To prove guilt or innocence is a difficult thing today. Innocent people are often suspected of crimes they did not commit. Some people have the misfortune not only to be suspected, but also to be tried, convicted and executed for crimes whose innocence was later proven.
In some cases, the miscarriage of justice was caused by unfortunate events. In other cases, blame lies with the neglect or deliberate interference of the police and the judiciary whose job it was to ensure that the suspect was granted a fair trial. Here are ten people who definitely did not do it.
10 Harry Gleeson
Moll McCarthy was assassinated in 1940 in County Tipperary, Ireland. Moll was known in town as a prostitute. She had had seven children in the course of her business and had named them all after her fathers, to the embarrassment of the city as a whole and certain gentlemen in particular. At the time, there was some concern that Moll could have been an informant against the IRA, either voluntarily or because of its indiscrete nature.
Harry Gleeson spotted Moll's body in his uncle's field. She was shot twice in the face. At the interrogation, the farmer denied knowing who he was, perhaps for the simple reason of not being associated with the notorious woman. The lie, however, put him in suspicion and he was charged with her murder. [19459011
It was thought that he had conceived and killed one of their children to prevent them from speaking. There was no evidence, however. Witnesses who were able to refute this claim came forward but were never brought to justice. The police also kept evidence that had relieved Gleeson, and the medical evidence of where they existed was flawed.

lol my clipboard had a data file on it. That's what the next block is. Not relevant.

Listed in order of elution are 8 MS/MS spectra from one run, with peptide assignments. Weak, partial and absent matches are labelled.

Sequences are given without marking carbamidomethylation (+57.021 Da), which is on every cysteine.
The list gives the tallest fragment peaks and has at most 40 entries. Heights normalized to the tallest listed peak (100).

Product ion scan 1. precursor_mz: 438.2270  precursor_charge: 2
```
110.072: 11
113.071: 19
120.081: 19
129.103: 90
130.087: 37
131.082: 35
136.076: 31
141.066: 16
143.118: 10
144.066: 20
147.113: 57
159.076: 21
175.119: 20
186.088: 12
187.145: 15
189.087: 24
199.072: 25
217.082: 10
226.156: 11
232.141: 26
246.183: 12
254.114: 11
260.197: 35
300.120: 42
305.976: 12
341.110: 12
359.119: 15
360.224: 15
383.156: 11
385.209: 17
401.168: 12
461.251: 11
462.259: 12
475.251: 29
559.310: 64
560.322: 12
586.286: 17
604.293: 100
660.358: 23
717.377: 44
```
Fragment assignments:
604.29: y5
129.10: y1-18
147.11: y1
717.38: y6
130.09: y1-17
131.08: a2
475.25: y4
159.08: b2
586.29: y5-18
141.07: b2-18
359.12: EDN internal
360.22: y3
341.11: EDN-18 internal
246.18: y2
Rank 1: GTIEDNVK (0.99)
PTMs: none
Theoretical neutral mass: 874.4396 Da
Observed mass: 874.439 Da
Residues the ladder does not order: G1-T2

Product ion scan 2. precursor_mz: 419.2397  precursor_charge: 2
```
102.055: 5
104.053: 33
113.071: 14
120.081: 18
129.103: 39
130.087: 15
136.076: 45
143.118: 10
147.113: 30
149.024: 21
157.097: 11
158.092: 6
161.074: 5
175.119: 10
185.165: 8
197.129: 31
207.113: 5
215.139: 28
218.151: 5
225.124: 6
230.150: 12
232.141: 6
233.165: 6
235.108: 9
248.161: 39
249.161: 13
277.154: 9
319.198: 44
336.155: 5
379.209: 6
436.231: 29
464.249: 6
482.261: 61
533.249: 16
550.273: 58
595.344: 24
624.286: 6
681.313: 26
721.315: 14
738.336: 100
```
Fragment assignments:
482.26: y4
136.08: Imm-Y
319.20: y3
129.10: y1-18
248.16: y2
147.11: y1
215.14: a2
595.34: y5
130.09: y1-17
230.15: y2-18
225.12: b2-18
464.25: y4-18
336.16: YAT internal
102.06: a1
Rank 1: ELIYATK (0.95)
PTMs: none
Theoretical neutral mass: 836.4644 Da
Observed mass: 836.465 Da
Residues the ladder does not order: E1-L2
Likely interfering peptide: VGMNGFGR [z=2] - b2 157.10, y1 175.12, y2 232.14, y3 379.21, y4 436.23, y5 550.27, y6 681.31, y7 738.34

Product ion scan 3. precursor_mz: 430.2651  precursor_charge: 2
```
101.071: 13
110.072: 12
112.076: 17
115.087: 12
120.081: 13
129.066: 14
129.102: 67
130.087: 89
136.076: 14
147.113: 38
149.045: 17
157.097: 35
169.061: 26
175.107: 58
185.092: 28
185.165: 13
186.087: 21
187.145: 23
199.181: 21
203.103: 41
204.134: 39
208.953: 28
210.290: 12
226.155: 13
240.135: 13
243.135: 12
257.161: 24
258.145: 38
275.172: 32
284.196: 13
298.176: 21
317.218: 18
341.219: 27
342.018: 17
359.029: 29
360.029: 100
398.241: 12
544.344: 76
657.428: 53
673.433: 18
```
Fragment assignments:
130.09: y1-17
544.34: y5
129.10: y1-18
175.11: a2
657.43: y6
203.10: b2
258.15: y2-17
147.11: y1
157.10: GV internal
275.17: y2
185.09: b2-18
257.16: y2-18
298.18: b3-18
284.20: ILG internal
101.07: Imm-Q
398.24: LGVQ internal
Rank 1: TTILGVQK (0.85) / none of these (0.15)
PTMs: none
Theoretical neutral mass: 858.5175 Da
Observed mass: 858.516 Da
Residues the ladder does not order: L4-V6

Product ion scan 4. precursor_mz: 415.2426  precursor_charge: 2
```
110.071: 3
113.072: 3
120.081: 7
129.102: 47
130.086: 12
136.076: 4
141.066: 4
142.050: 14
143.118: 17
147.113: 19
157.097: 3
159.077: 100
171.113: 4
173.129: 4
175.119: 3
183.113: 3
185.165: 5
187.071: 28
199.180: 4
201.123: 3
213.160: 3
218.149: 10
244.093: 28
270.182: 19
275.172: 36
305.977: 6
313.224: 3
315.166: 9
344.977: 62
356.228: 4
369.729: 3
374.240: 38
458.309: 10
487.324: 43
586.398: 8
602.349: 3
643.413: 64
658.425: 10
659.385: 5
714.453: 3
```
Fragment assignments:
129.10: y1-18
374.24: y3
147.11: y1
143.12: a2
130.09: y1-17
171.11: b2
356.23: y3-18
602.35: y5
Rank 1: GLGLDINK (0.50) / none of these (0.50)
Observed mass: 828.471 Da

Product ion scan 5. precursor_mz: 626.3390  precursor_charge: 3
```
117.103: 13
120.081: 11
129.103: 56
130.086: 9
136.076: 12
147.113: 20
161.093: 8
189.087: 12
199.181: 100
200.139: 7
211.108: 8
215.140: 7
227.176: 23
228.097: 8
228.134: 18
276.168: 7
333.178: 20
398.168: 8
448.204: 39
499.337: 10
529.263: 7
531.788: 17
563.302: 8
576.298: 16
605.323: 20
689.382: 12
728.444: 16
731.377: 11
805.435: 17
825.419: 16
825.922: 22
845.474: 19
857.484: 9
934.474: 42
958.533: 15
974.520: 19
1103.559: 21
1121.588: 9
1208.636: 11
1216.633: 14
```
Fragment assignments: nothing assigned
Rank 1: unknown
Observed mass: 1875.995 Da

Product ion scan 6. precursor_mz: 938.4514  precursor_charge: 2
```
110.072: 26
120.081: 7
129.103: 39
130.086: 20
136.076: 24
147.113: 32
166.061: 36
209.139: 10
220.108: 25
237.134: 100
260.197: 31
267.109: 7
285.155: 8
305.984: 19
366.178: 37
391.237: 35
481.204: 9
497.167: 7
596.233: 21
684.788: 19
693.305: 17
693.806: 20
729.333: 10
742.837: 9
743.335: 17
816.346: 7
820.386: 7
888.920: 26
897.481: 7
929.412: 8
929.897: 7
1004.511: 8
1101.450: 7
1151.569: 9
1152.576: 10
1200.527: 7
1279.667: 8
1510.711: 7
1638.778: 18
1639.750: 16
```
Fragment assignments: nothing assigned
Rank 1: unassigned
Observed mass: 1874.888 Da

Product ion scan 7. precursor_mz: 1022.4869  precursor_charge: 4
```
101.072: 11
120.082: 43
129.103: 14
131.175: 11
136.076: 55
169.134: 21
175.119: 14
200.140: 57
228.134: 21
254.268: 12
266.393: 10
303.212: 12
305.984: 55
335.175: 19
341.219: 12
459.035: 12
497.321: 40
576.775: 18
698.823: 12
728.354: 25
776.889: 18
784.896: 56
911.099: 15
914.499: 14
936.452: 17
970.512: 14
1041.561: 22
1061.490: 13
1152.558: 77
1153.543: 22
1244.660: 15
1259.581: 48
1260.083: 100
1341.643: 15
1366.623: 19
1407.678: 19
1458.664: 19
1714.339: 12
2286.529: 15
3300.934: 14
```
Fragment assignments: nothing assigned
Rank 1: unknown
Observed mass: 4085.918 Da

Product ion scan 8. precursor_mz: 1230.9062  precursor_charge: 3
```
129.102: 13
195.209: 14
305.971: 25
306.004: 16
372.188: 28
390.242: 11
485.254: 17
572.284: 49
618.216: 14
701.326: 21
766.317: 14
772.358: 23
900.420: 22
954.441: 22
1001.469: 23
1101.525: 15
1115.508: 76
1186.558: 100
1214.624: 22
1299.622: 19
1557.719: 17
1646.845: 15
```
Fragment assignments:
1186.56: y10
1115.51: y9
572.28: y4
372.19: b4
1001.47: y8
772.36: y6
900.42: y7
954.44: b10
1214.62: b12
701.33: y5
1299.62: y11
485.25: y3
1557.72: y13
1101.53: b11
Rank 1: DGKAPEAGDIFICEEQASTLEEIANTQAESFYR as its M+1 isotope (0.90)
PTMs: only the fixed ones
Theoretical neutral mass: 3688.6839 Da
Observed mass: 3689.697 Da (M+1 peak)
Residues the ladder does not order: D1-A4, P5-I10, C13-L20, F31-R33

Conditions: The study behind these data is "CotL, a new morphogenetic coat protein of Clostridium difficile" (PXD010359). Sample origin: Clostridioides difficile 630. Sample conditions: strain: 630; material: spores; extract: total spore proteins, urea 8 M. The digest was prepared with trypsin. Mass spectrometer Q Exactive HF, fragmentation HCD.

The only thing that linked Harry Gleeson to Moll McCarthy was his discovery of her body. And the only damned evidence against him was the fact that he had lied, that he had known a well-known prostitute who might have been an IRA informer and was found murdered and disfigured on his uncle's field, which was completely understandable at first glance appears.
Harry Gleeson was convicted and executed in 1941. He was officially pardoned in 2015 by Irish President Michael Higgins.
9 John Perry
In 1660, steward William Harrison went to Campden, England, on foot to collect rents, as was his normal routine. He never returned. After a while, his servant John Perry and his son went in search of their master, but the only trace they could find was the employer's hat, shirt, and collar, which Perry had allegedly found found in the street. The objects were stained with blood.
John Perry was arrested for murdering Harrison. If we are questioned, we say something energetically, he accuses his own mother and brother of being the real killers. They said they killed William Harrison for his money. At the trial, John Perry admitted that the idea of killing Harrison had been his own, which also made him guilty. He went into great detail about who had done the killing and what each plotter had said and done.
The judge, however, refused to convict her without murder. They were charged with robbery, but a pardon was also offered. However, not only was John Perry on his own fault, but also his mother and brother. Finally, a second judge ruled that they could be charged without a corpse, and according to Perry's claim, the entire Perry family was found guilty and hanged in 1661.
John Perry was last hung up after being forced to watch his executions, mother and brother, and his body was ordered to stay at the gallows until it rotten.